The Apprentice Witch by James Nicol

posted in: James Nicol | 2

Apprentice-Witch-300pxWith a good-heartedness and open-eyed optimism free of cynicism, echoing classic books from an earlier generation, James Nicol‘s début novel, The Apprentice Witch combines immense comfort-reading with a bewitchingly perfect dose of mystery, suspense and magic.

Despite failing to graduate as a fully fledged witch (much to the delight of mean classmates who tease her), the Kingdom’s need for protectors from dark magic is such that Arianwyn is nevertheless assigned a town to safeguard. Lull’s mayor is not best pleased at receiving an apparently second-rate witch, especially as her first attempts to deal with troublesome spirits result in unintended explosions and ever more frightening hints that all is not well in the neighbouring Great Wood, the dangerous and remote place to which (as legend would have it) ancient spirits retreated to escape the intrusion of the human world.

Doubtful of her own skills, and repeatedly troubled by a frightening apparition that she can’t make sense of, Arianwyn nevertheless commits to do her best to protect the townsfolk of Lull. She is kind and thoughtful, brave and imaginative, but the little progress she makes seems to be undermined when one of her peers who crowed most at her failure to graduate turns up; Gimma is the niece of Lull’s mayor and in his eyes she can do no wrong.

Gimma, however, has her own secrets, and Arianwyn is soon trying to weigh up the value of loyalty, discretion and friendship, at the same time as trying to understand who she really is, the strength of her powers and how she can use them for the best of the community she serves.

A careful weaving of gentle explorations of identity, how to find courage when times are bleak and how to trust others and oneself is shot through with delight, charm, and warmth. Packed with characters you want to meet and befriend (and one or two who are delightfully annoying), The Apprentice Witch is also hugely enjoyable for its setting – an imaginative landscape full of wonder, with just the right amount of threat on the horizon. In this regard it reminded me a little of the Narnia books. A wonderfully climactic ending leaves you feeling a huge sense of relief and satisfaction, as well as an eager hopefulness that we might be able to read further Arianywyn adventures down the line.

Gracefully written, dramatically paced and full of fingertip-fizzing sparkle, The Apprentice Witch is a wonderful encouragement to be brave, thoughtful and generous, and to never give up in the face of failure.

You can find out more about The Apprentice Witch in this video:

Pages from the fictional The Apprentice Witch’s Handbook are interspersed throughout The Apprentice Witch. The girls and I would have rather liked to create this imaginary book, complete (no doubt) with a heavy leather binding and intricately carved clasps, but finally we chose instead to create some charms as described here:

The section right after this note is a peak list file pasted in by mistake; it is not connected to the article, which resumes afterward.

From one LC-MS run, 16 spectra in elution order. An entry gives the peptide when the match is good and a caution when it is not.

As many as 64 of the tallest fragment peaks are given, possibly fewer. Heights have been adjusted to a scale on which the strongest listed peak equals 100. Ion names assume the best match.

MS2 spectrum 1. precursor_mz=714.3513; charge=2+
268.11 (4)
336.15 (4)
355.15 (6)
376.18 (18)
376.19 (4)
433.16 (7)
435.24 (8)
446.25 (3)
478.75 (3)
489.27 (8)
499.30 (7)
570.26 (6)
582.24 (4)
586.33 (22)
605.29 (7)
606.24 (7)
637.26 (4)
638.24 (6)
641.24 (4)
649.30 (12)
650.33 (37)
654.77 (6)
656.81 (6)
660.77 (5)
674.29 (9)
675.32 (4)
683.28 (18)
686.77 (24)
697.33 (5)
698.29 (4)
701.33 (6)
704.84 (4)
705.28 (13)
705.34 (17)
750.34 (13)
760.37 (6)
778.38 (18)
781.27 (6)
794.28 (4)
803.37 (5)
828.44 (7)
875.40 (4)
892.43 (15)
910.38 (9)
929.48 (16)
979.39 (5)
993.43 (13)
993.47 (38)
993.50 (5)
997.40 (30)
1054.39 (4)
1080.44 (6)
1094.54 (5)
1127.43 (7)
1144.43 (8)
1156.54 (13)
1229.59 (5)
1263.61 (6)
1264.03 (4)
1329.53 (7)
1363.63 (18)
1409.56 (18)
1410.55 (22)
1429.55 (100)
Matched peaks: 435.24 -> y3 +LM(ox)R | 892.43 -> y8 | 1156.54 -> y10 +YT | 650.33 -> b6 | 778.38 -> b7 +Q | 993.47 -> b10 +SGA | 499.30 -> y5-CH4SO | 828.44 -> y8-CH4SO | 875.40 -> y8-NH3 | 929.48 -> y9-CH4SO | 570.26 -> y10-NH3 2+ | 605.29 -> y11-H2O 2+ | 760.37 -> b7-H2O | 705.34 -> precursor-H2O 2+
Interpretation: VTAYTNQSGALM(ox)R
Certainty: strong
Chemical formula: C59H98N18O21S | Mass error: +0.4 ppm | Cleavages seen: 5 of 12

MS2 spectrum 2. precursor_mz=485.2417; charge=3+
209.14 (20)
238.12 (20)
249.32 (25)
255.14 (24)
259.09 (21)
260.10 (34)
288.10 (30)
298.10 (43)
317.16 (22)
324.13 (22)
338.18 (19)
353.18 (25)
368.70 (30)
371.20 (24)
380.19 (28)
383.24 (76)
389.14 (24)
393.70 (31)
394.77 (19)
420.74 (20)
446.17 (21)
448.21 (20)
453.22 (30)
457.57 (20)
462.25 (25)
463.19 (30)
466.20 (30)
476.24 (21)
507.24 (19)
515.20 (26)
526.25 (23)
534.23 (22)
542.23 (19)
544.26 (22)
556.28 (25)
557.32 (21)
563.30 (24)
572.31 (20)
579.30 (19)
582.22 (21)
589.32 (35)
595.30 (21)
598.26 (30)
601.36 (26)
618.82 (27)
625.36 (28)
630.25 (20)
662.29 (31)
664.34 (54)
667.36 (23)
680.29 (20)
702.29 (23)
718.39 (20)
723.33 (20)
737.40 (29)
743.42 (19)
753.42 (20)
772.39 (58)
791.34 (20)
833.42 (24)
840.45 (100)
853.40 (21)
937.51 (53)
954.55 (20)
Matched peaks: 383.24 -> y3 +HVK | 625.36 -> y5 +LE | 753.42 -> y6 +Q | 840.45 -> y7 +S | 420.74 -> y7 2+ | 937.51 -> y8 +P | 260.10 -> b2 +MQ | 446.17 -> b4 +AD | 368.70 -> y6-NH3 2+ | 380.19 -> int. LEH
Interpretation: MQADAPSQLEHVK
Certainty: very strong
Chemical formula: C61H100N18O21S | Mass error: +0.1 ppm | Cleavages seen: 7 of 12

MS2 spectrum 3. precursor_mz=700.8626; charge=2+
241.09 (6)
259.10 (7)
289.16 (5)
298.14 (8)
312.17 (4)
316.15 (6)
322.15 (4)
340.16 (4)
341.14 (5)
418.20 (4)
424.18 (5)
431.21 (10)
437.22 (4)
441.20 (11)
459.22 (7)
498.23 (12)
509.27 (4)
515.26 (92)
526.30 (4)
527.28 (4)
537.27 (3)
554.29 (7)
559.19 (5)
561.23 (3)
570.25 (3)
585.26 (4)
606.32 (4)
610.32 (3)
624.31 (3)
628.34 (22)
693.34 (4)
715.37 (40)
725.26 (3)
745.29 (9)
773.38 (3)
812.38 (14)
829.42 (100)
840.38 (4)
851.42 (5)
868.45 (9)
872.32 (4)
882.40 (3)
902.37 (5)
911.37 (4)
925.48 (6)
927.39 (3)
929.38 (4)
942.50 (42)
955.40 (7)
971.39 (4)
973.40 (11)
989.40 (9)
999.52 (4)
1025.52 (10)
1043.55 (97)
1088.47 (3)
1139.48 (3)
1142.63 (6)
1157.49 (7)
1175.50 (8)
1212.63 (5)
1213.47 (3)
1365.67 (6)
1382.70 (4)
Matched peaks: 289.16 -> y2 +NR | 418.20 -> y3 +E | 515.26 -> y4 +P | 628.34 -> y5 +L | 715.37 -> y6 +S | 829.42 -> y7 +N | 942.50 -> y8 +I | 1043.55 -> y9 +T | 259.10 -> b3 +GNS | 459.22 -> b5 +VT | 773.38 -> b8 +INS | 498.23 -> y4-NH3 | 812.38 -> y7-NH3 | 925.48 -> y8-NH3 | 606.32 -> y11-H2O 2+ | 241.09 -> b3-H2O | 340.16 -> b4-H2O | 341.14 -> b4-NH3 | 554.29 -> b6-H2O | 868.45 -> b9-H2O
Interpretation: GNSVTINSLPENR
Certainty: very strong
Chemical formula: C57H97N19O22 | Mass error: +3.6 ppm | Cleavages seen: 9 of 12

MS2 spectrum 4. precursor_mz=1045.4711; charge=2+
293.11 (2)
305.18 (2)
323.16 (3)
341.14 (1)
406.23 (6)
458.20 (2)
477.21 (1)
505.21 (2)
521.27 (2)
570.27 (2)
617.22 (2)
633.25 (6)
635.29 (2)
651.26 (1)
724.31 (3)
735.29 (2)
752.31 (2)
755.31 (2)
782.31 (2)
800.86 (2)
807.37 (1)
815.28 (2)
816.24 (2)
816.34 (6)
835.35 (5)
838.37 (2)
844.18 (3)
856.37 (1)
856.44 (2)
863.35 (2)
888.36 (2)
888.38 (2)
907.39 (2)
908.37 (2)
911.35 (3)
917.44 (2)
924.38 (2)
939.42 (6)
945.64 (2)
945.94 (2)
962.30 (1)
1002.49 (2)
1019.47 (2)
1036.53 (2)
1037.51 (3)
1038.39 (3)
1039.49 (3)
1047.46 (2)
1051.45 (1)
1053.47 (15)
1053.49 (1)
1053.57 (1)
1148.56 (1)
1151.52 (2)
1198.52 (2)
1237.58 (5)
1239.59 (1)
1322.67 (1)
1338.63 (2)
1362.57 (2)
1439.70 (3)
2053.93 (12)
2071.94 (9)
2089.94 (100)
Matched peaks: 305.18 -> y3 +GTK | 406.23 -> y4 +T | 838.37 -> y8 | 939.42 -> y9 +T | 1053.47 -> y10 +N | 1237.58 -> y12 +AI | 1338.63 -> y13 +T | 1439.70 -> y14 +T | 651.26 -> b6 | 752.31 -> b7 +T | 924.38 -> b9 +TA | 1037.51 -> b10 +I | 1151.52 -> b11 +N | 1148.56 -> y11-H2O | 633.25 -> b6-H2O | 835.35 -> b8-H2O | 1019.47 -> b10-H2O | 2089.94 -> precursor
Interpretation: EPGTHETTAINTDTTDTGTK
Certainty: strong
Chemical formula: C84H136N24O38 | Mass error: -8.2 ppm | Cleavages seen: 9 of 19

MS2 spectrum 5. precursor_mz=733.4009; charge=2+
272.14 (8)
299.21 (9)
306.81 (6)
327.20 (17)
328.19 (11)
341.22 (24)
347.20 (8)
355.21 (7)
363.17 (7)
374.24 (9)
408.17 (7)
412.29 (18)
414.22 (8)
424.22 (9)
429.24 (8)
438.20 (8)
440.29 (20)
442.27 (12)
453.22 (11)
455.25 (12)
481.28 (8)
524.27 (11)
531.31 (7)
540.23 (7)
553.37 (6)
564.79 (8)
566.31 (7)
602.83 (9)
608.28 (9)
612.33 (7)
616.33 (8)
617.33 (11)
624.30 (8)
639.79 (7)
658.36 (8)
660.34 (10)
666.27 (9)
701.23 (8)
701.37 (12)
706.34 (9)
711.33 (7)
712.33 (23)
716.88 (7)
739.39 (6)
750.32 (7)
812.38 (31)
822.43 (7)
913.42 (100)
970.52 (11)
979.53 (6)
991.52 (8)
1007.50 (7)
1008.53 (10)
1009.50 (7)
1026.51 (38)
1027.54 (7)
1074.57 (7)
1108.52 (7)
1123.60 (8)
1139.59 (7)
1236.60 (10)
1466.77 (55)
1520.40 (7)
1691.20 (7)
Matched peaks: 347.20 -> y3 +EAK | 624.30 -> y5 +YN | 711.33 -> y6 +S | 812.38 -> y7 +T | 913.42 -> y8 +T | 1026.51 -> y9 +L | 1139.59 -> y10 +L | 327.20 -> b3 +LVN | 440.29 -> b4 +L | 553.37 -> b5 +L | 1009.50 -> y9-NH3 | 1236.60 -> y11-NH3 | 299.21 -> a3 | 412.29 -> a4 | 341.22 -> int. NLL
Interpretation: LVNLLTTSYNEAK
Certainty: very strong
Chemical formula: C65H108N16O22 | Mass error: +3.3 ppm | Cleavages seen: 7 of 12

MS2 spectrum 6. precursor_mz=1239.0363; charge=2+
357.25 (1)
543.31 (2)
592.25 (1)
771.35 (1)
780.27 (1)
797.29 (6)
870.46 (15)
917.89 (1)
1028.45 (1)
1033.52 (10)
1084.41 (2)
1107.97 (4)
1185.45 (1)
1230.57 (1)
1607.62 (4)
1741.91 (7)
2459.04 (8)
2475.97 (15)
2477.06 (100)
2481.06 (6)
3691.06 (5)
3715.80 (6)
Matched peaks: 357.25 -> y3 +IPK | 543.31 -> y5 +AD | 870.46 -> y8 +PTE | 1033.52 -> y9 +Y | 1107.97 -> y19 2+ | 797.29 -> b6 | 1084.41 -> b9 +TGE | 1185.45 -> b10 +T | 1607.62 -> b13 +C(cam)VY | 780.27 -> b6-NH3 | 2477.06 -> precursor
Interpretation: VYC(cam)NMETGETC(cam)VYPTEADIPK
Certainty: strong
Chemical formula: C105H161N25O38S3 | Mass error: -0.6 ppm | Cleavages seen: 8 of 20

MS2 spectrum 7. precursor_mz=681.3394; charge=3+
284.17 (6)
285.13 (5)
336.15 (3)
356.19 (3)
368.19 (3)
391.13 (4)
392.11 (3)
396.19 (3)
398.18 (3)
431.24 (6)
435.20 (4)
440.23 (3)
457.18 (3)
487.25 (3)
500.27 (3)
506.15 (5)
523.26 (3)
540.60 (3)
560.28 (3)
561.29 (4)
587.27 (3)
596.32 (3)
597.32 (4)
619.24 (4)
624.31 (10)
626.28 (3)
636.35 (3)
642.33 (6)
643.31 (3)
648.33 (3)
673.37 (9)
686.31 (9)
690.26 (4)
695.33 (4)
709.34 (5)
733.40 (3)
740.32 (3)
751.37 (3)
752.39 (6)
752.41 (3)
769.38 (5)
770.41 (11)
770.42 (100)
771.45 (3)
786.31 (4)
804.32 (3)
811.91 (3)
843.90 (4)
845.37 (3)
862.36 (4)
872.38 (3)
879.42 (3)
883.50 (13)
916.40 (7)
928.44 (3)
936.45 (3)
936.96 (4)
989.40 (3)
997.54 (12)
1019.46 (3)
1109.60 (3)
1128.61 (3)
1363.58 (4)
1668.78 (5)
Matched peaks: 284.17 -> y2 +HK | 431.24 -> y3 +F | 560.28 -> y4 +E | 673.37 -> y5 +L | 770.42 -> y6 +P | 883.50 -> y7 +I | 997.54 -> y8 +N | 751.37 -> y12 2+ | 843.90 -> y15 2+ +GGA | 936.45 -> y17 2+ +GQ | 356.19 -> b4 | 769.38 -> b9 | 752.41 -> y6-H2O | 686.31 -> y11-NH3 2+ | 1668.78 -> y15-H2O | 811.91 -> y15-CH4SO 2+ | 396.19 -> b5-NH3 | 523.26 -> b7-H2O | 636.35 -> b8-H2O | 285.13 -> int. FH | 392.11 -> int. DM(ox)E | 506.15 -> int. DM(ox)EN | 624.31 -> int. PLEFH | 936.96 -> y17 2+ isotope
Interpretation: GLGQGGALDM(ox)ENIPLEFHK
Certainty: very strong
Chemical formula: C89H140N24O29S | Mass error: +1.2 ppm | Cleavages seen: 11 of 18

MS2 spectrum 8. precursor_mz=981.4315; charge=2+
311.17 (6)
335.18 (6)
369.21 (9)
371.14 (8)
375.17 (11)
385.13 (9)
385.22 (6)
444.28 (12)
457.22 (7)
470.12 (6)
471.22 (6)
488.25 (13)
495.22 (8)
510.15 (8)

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Using two part transparent plastic baubles, the sort you can find in craft shops to create your own Christmas decorations, we set about creating our own charms, filled with dried herbs, pebbles, gems and other natural, magical material, with powerful glyphs written around the outside.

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We thought about what we might like charms to help us with or protect us from, and wrote the charm “recipes” in a mini book to keep safe.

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Our home is now fully protected against all sorts of evil spirits!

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Whilst we made our charms and wrote them out we listened to:

  • The Witch Of The Westmorland by Stan Rogers
  • The White Witch by Heg and The Wolf Chorus
  • Witch of the Wildwoods by Moonstruck
  • And we couldn’t resist an excuse to watch the Sorcerer’s Apprentice in Fantasia (music by Paul Dukas):


  • Other activities which might work well alongside reading The Apprentice Witch include:

  • Making your own five pointed star badge which witches receive upon graduation. Airdrying clay, fabric or paper could be used with just a safety pin firmly attached. This sort of “membership” activity could work really well for a bookclub.
  • Learning to make hot cocoa. Perhaps a hallmark of a book with a quietly nostalgic feel, there’s lots of comfort found in The Apprentice Witch by drinking hot cocoa. Experiment and work out your own favourite recipe!
  • Cleaning up after a snotling explosion. This gloop is the most fantastic material to make and experience – definitely what I imagine a snotling to be made of!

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    Disclosure: I was sent a free review copy of this book by the publisher, Chicken House Books.
    You can find James on Twitter @JamesENicol

    2 Responses

    1. Will definitely keep an eye out for this – my girls love witchy books! Arianwyn sounds a little like Mildred Hubble from The Worst Witch series that I loved so much when I was a child. Love the idea of charm recipes (even your pens look the part!) I think I should try these recipes out in my creative writing workshops and get the kids to go round and collect ingredients first. Thanks for the inspiration 🙂
      Rebecca Stonehill recently posted..Lena, Me and The Artist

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